I’m continuing to collaborate with amazing art teacher Dorsey Sammataro in AP Studio Art and now with her extended period Introduction to Art class along with her fellow Fine Arts teacher Donna Jones. Dorsey and I began this mini-collaboration last week with a brief conversation and meeting about the new unit on graffiti and public art that is culminating in the students participating in a Free Art Friday drop in October at Atlanta’s Beltline. She then shared the unit planning guide (a Google Document) with me; we did a great deal of virtual collaboration at the end of the week and over the weekend using the commenting feature as well as the chat tool—it was wonderful to be able to brainstorm and have conversations about the content and plan the write-around using Google Docs. I love the ease of sharing and collaborating in Google Docs plus the fact you can export the file with the comments in an easily readable format if you are like me and sometimes need a hard copy in front of you (see below).
To build prior knowledge, the students have watched some videos, read a few articles, (see this page in LibGuides for the background “texts“) and engaged in class discussion around these “texts” with Ms. Sammataro and Ms. Jones; I also did the readings and viewings over the weekend to be up to speed on the content. I then attended the mini-lecture/conversation about the history of graffiti with both classes yesterday (they meet for a 90 minute block daily); this terrific presentation provided students to come up to the board and interact with the slides as well as opportunities to participate in class discussion. Not only did I learn many new and interesting facts about graffiti, but I also live Tweeted the session with the hashtag #hoochart and then pulled them together into a Storify story (also embedded in the LibGuide). Dorsey and I then finalized the write-around questions and discussion prompts; we also incorporated two great prompts suggested by my Norcross High colleague Dan Byrne, who once taught Art History courses! The prompts included:
Today both classes arrived at the beginning of 4th period; our library assistants helped me set up the tables, butcher paper with prompts, and Sharpies needed for the activity. Once students were seated, I then reviewed the protocols for our write-around:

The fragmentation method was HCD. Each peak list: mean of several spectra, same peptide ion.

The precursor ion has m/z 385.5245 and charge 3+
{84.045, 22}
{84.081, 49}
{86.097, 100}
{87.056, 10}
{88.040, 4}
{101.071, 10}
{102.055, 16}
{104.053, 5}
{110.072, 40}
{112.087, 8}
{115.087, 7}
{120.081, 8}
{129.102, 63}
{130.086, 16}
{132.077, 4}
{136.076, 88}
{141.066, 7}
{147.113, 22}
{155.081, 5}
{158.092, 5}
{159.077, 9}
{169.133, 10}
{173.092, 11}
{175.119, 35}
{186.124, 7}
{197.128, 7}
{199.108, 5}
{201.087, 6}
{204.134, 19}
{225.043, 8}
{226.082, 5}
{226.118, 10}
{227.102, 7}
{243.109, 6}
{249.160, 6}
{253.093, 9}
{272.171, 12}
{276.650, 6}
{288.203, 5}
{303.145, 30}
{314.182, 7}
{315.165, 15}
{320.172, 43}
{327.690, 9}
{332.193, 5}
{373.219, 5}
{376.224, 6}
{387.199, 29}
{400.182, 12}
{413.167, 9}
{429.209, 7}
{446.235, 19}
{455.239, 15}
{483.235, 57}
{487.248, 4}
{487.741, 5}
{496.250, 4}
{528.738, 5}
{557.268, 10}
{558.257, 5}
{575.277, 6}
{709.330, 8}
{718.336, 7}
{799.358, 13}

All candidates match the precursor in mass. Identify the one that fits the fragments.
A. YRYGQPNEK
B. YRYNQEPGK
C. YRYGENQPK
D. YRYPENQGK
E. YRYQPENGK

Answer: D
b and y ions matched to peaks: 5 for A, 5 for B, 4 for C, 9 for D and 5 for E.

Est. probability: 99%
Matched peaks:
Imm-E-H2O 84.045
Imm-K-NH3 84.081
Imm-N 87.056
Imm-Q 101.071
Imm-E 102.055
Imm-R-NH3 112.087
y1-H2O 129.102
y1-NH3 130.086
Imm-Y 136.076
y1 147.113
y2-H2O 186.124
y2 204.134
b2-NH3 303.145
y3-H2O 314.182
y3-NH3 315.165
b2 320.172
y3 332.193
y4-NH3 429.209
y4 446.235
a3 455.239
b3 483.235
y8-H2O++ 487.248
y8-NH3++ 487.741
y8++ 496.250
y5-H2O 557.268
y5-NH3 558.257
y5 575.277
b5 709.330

As always, we encouraged followed these basic protocols:
- Move about organically during the first pass at each table and prompt
- Write quietly and channel their conversation energy onto the paper
- Respond with text, graphics, sketches, and hashtags
- Use the second and third passes around each table to respond to their peers
- Visit each table as long as needed; we did not specify a required time or order to move about
- Students could choose to initial their work or not
- For this particular activity, we encouraged students to use their sketchbooks if needed (many had taken notes in these)
Students composed for roughly 30 minutes; the trajectory of the conversation was consistent with what I’ve seen for nearly two years now in doing the written conversations with a build-up of energy. I was very impressed by how quickly these students, mostly 9th graders, jumped into the activity. Several visitors, including one of our assistant principals, our visiting instructional technology coach, and a parent volunteer were impressed that every student was participating and engaged.
Vine Video: Writing Around in Action
We then asked students to self-organized into small groups of 4, and I reviewed the See-Think-Wonder structure for the groups to process their thinking and responses to the ideas and thinking of the write-around as well as the content of the last few days. For roughly 15 minutes, groups used large post-it notes to record their small group collaboration:
Vine Video: See-Think-Wonder in action:
Dorsey then added a really fabulous twist to our large group share since we had over 40 students participating and about 10 small groups. Students hung their post-it note responses on the wall, and we then groups could either volunteer to come up to the gallery and present their ideas or we nudged groups to volunteer. Some groups had a spokesperson come up to the gallery and be the spokesperson; other groups came up together as a team and shared. Students were very supportive of each other during these mini-presentations and shared some incredibly thoughtful observations, insights/understandings, and wonderings/questions:
Vine Video: Gallery Walk Share in Action
You can see the depth of their thinking in the slideshow below with the photos of their work. They now are moving onto developing their ideas for an original piece of art they will create for the Free Art Friday field trip drop in a few weeks in October. I’ll be participating in this great day of authentic learning and fun, so look for a future post live from “in the wild” as we move forward with the unit!
Rock on y’all!! Rock ON!
Thanks Shawn!!!! This is truly one of the most interesting collaborative partnerships in my library career!
So happy I was subbing on a day when you were doing this lesson! It was fabulous! I don’t think I’ve ever seen a class that large (and their teachers) 100% engrossed in a lesson before!
We could not have done it without your help! I am so happy you were there to see it—it is such a simple concept but so powerful once you experience and see it, isn’t it? Thank you for all the help and encouragement! I hope you get to see another one before the semester is out!